I can illustrate, anecdotally, this point about how the acrimonious climate on the court creeps into its work. I was surprised during my first term on the court when one of my colleagues, whom I have grown to respect, apologized for disagreeing with me about the proper legal outcome of a specific case. I told my colleague I always assumed that people of goodwill could have an open and frank discussion about the law and come to differing final opinions, yet retain their civility and friendship.
How can we come closer to realizing that vision?
I suggest that one way to remediate the problems affecting the court is to change the way in which the chief justice is selected. Currently, the most senior justice automatically becomes the chief justice for the duration of his or her tenure on the court. It was not always so. For a number of years, the chief justice was elected directly by the people. It is difficult to believe that those who changed that method to the current system intended to provide an avenue for a single individual to dominate the court for decades.
If his or her peers instead selected the chief justice, there would be a built-in institutional incentive for the chief justice to conduct him or herself in a collegial manner. This, perhaps, may be a good start toward an enhancement of civility and professionalism on the court.
Indeed, our very court has established a system whereby the chief judges in the circuit court districts, as well as their deputies, are appointed to serve in that position for three consecutive two-year terms at a maximum. That method has worked well, as it is based on the sensible principle that no institution should be led by an individual selected arbitrarily and installed indefinitely. We would be well-served if we applied the same sound reasoning to our own administrative procedures.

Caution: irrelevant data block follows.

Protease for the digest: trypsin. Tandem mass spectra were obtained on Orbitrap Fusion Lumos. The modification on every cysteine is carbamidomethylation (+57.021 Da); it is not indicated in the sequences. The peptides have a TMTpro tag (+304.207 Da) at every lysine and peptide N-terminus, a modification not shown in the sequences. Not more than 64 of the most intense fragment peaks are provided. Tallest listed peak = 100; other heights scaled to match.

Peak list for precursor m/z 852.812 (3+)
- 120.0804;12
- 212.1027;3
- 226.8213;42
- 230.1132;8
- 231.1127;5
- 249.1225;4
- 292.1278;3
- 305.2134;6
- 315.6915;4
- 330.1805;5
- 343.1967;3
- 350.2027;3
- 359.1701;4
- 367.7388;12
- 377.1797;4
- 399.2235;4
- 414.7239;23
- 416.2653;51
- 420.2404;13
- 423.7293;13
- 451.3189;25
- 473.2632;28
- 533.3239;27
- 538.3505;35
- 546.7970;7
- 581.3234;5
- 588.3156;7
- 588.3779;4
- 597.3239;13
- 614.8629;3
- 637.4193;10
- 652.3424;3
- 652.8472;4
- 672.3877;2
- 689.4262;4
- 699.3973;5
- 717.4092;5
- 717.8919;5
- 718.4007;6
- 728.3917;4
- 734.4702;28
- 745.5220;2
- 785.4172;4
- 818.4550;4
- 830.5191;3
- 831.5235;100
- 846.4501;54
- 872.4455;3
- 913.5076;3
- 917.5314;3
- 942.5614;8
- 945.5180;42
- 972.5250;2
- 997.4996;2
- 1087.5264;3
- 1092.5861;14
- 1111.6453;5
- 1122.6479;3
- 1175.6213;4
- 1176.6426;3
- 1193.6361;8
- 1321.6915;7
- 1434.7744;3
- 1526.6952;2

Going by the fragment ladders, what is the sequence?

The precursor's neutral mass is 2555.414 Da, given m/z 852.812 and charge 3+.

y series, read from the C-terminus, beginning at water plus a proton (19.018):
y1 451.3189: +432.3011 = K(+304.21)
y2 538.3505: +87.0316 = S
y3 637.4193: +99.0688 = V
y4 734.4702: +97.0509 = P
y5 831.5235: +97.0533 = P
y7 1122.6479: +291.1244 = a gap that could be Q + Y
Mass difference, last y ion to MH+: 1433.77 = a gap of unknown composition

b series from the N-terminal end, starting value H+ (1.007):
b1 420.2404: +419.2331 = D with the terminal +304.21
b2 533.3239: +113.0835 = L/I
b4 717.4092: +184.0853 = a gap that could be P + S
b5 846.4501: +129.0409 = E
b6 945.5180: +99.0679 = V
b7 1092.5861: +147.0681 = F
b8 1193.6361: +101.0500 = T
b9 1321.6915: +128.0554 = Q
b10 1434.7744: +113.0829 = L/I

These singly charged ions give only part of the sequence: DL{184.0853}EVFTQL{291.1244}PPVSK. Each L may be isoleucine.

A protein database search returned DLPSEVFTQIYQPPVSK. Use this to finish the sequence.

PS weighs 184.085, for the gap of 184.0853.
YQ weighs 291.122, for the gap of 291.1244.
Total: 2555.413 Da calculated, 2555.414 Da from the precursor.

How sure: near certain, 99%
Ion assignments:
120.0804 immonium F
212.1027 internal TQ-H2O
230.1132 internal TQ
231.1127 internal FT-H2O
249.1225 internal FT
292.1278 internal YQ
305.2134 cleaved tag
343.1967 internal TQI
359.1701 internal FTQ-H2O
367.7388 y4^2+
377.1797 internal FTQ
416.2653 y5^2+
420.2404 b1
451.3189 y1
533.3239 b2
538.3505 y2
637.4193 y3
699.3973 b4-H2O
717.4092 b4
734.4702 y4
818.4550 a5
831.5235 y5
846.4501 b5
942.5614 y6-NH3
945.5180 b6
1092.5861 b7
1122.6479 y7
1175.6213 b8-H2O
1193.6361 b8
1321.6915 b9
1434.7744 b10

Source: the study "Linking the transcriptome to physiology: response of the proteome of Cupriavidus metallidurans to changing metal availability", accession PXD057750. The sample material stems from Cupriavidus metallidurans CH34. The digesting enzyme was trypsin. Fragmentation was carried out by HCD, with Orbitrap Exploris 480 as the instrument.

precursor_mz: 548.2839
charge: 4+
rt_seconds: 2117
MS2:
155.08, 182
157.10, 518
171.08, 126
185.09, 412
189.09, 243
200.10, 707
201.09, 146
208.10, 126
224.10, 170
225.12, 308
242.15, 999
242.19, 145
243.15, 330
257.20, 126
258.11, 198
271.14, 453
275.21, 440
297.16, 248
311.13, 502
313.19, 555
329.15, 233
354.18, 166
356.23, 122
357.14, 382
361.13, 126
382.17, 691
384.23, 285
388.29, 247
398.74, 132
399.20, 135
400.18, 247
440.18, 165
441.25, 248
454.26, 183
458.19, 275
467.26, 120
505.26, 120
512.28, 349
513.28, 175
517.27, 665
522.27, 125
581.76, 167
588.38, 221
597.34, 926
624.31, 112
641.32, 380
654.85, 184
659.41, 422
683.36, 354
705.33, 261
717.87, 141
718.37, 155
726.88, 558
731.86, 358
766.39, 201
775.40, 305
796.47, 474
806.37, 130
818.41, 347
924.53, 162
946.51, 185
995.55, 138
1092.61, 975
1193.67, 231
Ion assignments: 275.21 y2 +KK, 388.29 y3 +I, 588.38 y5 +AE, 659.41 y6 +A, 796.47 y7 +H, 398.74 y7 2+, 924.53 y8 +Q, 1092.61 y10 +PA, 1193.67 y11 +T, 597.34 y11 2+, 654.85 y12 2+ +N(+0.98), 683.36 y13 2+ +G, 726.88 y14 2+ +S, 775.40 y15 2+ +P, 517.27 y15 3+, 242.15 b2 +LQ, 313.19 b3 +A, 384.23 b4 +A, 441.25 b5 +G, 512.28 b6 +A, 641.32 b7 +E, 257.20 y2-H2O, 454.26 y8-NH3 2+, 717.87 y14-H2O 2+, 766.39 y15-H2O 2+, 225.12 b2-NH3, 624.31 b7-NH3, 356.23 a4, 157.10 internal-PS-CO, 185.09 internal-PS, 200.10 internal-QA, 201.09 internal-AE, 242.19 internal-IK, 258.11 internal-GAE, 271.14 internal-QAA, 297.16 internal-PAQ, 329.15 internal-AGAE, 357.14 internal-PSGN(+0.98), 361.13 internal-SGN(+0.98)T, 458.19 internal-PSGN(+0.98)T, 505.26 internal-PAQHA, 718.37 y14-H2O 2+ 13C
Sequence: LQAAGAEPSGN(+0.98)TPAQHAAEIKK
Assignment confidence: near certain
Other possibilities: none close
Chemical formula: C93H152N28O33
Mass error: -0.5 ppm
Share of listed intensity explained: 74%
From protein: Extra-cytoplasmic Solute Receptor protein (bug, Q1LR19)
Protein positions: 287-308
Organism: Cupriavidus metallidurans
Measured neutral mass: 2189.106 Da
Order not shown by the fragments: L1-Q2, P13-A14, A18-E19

I am not alone in this suggestion. There are, unsurprisingly, four times as many state supreme courts that select their chief justices through a court vote as opposed to through seniority (20 vs. 5).
Commentators have suggested that appointing justices rather than electing them would deal with the problem. I would remind them that we, the people of Wisconsin, have a constitutional right to elect our judges and justices. Those who would strip us of that right do so for only one reason: They believe in their heart of hearts that they know better than we do.
I submit to you that a small group of politicians, no matter how well intentioned, cannot know better than the people of the state of Wisconsin. Our founding fathers knew this to be the case and so do we. Appointing justices, rather than electing them, would not remove politics from the judicial selection process. It would merely focus and concentrate the politics on the appointing authority.
Finally, our court must end its current practice of airing in public every disagreement concerning internal matters. Our chief justice has scheduled an unprecedented volume of these so-called “open administrative conferences,” and I do not think they inspire confidence in the court. I ask you to consider what group of any kind — whether a board of directors or a family — burnishes its image by conducting its internal business in a forum of public spectacle. It is time to curtail these odd, lengthy and counterproductive displays.
So, to the question that you posed to me, whether the state of Wisconsin can have confidence in its judiciary, I answer with a resounding yes. As I have said, the quality of the court’s work and the personal conflicts on the court are interrelated. Since 2008, the court’s opinions have reflected the judicial restraint and conservatism that fosters confidence, predictability and uniformity in the court.
Unfortunately, many tensions among the justices remain, and we have much room for progress. Nevertheless, as we continue to restore confidence in the quality of our work, and as we begin to seriously think about ways to improve the administration and leadership of the court, I remain hopeful that we can, working together, create a collegial environment and get back to doing the job we were elected to do: faithfully apply the law.
Before his election to the Wisconsin Supreme Court in 2008, Justice Gableman was a Burnett County circuit judge and the district attorney of Ashland County.